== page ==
Syllabus and Course Guide for Precalculus – Fall ‘09 Syllabus – Tentative Schedule - Links - Tests - Grades Instructor: Geoff Hagopian
Office: Math 12
Office Hours: MWF: 10 – 11 and TR: 1 – 2
Email: ghagopian@collegeofthedesert.edu
Web Page: http://geofhagopian.net
Telephone: (760) 776-7223

Main TextPrecalculus, by Stewart, Redlin and Watson or the Custom Ed., isbn 0495280909
Note that all the topics we will cover this semester can also be found (the exact same writing) in the text, Precalculus, Mathematics for Calculus, 5th ed., by Stewart, Redlin and Watson, isbn 0-534-49277-0

Catalog Description:
This course is the second in a two semester sequence preparing students for Calculus.  In this course, students will extend the concept of a function to polynomial, rational, exponential and logarithmic functions as well as studying analytic trigonometry.  Topics include analysis of equations and word problems involving polynomial, rational, exponential and logarithmic functions, trigonometric identities, inverse trigonometric functions, and solving trigonometric equations..

The course objectives, as listed in the course outline of record, are the following:

1. Demonstrate an understanding of the real number system by identifying the sets that make up the real numbers and the basic properties of addition, multiplication, equality and inequalities.
2. Demonstrate an understanding of rational exponents, roots and their corresponding properties by evaluating, and simplifying algebraic expressions involving these symbols.
3. Apply the basic properties of the real numbers and exponents to add, subtract, multiply, divide and factor algebraic expressions including expressions involving fractions and roots.
4. Apply the properties of the real numbers and exponents to solve one variable algebraic equations including linear, quadratic, rational, and root equations.
5. Apply the properties of the real numbers to solve one variable inequalities including linear, quadratic and rational inequalities.
6. Translate word problems into one variable equations or inequalities and solve the problem.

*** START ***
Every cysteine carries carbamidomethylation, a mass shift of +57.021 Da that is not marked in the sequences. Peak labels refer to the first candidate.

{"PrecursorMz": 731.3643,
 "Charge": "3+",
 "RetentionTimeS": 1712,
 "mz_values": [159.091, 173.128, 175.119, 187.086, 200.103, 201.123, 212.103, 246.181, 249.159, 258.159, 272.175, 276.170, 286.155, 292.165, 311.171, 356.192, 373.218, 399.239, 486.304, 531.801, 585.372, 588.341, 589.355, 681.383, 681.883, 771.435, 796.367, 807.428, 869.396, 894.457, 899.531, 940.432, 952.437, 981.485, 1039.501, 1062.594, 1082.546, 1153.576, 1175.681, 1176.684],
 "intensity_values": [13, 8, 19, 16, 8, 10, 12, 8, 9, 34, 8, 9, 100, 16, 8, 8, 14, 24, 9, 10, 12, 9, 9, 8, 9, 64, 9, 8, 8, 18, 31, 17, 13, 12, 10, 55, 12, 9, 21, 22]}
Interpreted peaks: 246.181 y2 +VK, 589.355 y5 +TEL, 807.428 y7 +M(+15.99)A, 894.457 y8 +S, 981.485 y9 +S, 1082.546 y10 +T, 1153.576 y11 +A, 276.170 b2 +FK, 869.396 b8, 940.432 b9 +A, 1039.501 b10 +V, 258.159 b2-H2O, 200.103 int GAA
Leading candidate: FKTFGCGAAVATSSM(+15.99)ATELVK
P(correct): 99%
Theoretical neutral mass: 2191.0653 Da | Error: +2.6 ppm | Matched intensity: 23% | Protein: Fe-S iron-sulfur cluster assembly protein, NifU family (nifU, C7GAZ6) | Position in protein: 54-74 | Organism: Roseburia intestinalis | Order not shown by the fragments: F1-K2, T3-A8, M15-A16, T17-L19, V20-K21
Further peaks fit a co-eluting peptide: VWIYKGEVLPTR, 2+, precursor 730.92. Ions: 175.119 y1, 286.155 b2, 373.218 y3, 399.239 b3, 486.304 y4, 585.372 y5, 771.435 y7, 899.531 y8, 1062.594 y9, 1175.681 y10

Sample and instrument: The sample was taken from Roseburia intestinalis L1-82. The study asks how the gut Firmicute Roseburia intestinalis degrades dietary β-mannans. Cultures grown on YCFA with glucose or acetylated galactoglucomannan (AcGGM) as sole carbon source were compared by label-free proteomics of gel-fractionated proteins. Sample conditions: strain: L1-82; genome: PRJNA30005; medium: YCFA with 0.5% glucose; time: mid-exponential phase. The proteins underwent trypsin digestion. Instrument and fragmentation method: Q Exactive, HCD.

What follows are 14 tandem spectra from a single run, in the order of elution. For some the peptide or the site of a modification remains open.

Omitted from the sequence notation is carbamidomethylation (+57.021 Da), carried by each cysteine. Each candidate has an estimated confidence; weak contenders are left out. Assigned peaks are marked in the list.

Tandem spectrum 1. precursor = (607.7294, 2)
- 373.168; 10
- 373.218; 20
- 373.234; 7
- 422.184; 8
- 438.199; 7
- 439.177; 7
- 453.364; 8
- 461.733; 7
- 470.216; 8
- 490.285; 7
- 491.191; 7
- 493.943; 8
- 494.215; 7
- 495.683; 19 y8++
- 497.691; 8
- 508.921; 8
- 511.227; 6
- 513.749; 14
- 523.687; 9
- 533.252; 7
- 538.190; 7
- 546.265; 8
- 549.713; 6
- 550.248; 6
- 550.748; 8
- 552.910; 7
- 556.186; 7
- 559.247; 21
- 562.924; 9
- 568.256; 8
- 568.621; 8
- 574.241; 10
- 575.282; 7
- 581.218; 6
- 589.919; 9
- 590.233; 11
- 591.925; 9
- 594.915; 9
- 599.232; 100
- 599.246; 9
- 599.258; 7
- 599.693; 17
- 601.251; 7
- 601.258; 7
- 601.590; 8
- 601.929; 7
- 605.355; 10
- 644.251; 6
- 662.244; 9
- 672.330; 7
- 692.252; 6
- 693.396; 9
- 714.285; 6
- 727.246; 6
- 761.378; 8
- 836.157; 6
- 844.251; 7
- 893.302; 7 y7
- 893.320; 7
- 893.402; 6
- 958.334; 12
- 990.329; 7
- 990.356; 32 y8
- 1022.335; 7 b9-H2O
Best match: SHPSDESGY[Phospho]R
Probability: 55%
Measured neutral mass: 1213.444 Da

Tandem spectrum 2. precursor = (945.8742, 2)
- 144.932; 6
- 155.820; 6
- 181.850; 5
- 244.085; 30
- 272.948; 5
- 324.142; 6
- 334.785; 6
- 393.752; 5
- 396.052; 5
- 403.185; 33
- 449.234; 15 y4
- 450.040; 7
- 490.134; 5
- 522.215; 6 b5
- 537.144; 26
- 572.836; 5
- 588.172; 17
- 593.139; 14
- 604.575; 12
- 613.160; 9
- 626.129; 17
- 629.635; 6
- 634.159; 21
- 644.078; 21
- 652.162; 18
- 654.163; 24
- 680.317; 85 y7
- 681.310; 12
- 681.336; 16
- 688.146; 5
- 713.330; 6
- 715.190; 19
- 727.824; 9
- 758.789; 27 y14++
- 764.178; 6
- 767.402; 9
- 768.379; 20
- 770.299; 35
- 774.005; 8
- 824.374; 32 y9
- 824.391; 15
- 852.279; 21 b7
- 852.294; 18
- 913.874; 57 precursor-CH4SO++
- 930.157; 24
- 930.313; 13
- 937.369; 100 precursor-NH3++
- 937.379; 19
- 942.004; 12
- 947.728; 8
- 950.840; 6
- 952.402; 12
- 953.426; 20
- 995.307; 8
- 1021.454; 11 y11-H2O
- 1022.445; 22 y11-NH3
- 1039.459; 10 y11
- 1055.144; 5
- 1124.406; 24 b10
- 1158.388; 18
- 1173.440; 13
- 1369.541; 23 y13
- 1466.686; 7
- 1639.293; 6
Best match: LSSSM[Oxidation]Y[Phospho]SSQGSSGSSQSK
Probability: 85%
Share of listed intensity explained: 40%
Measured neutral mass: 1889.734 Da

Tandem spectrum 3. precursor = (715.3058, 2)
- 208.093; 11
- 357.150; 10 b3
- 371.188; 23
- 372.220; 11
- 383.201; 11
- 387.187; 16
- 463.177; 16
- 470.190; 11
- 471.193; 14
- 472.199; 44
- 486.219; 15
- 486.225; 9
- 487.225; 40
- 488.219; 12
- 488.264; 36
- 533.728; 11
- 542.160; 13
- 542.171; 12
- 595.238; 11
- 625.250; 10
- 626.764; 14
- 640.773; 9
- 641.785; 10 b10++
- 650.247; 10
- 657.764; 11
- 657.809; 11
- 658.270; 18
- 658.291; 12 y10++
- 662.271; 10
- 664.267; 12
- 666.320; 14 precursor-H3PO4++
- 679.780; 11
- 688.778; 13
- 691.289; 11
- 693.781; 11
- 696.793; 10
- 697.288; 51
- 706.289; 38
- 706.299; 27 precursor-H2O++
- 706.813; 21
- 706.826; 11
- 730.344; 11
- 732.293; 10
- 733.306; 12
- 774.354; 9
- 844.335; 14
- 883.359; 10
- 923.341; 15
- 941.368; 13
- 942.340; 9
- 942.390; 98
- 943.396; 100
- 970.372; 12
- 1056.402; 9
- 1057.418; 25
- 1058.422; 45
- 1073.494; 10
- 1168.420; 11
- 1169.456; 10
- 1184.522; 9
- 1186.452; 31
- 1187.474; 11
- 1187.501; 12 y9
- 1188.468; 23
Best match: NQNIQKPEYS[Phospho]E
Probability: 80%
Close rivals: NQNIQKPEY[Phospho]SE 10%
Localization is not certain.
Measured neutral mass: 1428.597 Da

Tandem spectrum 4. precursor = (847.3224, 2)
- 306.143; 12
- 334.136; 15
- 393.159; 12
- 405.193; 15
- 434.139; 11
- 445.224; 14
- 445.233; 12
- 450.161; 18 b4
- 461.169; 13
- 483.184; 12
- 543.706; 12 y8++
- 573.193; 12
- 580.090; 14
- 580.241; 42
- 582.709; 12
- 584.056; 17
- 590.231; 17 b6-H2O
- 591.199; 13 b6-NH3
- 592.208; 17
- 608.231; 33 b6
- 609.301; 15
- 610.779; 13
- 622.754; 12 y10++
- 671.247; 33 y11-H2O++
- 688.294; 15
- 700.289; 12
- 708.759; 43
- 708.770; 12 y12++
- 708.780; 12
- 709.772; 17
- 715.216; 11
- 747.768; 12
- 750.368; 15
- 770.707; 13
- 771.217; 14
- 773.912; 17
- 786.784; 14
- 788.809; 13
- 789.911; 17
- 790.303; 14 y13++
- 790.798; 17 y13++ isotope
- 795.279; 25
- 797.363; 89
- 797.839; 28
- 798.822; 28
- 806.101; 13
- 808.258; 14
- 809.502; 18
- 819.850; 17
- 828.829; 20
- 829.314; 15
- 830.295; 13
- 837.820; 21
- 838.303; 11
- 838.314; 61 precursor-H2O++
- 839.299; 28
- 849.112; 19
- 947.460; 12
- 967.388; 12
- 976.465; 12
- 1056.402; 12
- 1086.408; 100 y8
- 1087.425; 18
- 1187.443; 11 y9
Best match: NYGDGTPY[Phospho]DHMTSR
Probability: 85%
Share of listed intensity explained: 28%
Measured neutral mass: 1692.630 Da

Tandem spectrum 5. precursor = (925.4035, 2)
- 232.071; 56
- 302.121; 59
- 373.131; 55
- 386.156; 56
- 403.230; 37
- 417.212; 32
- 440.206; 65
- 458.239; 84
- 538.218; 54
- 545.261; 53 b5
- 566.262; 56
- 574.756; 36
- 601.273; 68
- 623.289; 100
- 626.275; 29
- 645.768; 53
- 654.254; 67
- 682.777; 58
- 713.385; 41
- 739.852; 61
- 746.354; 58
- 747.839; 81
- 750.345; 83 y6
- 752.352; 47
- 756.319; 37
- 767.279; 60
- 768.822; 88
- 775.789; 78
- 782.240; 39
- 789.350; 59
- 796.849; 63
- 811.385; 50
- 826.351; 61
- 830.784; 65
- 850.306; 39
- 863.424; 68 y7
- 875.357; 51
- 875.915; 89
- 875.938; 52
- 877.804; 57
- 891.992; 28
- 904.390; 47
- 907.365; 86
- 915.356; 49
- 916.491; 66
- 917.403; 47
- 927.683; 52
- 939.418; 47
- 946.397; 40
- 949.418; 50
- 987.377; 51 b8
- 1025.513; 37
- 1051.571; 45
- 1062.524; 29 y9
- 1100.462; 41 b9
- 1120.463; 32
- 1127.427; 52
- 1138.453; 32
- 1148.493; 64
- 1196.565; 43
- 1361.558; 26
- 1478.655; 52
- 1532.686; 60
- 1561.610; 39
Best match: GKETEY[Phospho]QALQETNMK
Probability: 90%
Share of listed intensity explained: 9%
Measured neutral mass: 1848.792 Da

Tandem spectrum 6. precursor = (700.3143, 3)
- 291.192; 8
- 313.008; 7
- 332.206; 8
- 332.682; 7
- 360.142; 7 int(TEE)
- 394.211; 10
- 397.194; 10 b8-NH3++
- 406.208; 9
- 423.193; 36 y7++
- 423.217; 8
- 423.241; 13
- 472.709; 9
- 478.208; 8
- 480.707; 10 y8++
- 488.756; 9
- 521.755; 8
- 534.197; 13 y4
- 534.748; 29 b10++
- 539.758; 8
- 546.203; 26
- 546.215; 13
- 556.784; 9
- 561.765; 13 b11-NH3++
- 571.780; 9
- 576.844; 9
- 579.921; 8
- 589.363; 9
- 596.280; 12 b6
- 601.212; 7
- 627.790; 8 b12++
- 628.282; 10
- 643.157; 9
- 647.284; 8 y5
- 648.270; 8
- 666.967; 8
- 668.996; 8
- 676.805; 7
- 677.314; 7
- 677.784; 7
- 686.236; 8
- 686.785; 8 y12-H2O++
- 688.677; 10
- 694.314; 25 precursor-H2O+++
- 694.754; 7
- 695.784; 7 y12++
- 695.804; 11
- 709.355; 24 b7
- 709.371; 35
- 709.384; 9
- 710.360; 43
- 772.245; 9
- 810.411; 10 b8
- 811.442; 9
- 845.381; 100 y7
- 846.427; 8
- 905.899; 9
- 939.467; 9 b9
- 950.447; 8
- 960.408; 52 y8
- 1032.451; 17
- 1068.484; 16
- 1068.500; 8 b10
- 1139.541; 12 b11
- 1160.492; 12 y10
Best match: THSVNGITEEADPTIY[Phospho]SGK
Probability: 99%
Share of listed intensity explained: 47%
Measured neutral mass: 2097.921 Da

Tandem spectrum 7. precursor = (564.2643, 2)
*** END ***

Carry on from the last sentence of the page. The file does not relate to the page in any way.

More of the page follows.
7. Find and use the basic characteristics of a polynomial function such as end behavior and zeros to construct a graph and to find an equation for a polynomial function.
8. Perform arithmetic with the complex numbers and use the complex numbers to completely solve a quadratic equation.
9. Solve polynomial equations using factoring, polynomial division and basic results such as the Remainder and Factor theorems and the Fundamental Theorem of Algebra.
10. Model and solve word problems using polynomial functions.
11. Find and use the basic characteristics of a rational function such as domain, end behavior, intercepts, and asymptotes to construct a graph and to find an equation for a rational function.
12. Model and solve word problems using rational functions.
13. Find and use the basic characteristics of an exponential function such as domain, concavity, intercepts, asymptotes, and transformations, to construct a graph and to find an equation for an exponential function.
14. Use a constant growth (decay) factor or rate to write an equation for an exponential function.
15. Demonstrate an understanding of logarithms and their basic properties by evaluating and simplifying algebraic expressions involving logarithms
16. Find and use the basic characteristics of a logarithmic function such as domain, concavity, intercepts and asymptotes to construct a graph and to find an equation for a logarithmic function.
17. Solve logarithmic and exponential equations algebraically and estimate solutions graphically.
18. Model and solve word problems (especially involving growth and decay) using exponential and logarithmic functions.
19. Demonstrate an understanding of the sum and difference identities, the double angle identities and the half angle identities by using them to deduce other identities.
20. Demonstrate an understanding of the inverse trigonometric functions and their inverse properties by evaluating and simplifying expressions involving these functions.
21. Graph the basic 6 inverse trig functions using basic characteristics such as domain, intercepts and asymptotes.